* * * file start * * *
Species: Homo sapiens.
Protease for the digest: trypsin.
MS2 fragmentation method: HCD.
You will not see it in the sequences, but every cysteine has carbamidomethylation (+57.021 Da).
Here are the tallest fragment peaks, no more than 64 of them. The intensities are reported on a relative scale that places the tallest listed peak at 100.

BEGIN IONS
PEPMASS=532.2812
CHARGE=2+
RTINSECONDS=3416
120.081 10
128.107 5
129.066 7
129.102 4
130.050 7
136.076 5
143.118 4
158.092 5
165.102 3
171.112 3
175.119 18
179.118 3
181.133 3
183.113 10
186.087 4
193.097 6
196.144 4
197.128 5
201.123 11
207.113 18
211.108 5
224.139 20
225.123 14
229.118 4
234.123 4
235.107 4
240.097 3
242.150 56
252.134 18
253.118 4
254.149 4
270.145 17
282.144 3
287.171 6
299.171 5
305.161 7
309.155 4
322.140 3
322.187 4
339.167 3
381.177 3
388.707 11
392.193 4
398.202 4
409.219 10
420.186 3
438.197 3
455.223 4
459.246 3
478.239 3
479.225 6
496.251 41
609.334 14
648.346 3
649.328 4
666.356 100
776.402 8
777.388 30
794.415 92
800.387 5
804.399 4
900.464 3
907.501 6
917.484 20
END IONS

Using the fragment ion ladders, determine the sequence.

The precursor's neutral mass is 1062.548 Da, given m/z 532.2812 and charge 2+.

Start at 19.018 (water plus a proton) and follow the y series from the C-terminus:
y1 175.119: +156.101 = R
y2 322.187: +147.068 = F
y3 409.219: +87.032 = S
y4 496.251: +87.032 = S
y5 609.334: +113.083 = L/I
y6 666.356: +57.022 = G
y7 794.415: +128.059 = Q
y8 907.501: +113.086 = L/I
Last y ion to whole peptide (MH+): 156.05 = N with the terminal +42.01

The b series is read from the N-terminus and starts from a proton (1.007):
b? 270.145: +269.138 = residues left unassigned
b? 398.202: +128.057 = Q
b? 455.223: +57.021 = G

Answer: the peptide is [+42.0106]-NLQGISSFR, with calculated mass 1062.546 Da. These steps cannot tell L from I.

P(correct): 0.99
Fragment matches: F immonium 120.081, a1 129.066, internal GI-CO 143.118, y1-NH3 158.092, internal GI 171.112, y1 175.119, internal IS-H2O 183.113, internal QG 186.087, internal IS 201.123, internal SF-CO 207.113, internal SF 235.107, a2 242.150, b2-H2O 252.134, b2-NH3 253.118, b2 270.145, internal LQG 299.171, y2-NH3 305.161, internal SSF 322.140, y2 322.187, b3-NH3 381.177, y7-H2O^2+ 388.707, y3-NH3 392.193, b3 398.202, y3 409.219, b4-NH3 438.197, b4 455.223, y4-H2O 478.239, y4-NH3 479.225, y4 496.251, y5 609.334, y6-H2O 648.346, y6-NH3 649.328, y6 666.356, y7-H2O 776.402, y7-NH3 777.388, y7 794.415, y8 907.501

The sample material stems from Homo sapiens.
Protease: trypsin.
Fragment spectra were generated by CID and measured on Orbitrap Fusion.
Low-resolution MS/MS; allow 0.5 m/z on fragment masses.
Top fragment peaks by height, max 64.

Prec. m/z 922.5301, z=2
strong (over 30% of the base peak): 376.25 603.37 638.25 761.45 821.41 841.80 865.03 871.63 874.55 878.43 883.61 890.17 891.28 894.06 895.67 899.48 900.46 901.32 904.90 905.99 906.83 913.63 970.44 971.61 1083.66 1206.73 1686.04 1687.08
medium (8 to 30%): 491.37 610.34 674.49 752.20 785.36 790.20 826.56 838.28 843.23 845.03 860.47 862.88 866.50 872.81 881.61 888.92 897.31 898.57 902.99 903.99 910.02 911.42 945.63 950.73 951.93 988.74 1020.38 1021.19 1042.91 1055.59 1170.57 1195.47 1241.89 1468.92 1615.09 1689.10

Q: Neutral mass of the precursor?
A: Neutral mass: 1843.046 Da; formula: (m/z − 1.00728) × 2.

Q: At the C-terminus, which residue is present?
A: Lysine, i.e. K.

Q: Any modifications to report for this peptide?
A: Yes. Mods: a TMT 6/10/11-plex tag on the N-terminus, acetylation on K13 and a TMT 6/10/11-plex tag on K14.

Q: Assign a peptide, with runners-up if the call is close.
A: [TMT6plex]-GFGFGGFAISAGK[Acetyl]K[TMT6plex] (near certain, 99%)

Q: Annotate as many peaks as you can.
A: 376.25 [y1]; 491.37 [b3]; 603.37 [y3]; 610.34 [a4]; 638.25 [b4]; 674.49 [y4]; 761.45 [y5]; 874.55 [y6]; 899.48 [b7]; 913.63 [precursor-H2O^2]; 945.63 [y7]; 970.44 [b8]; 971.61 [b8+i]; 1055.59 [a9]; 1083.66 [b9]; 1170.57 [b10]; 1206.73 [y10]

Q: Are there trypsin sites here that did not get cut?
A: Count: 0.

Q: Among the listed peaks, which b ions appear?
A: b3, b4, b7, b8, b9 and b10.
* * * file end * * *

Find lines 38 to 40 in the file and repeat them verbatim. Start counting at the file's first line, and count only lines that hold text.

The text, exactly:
252.134 18
253.118 4
254.149 4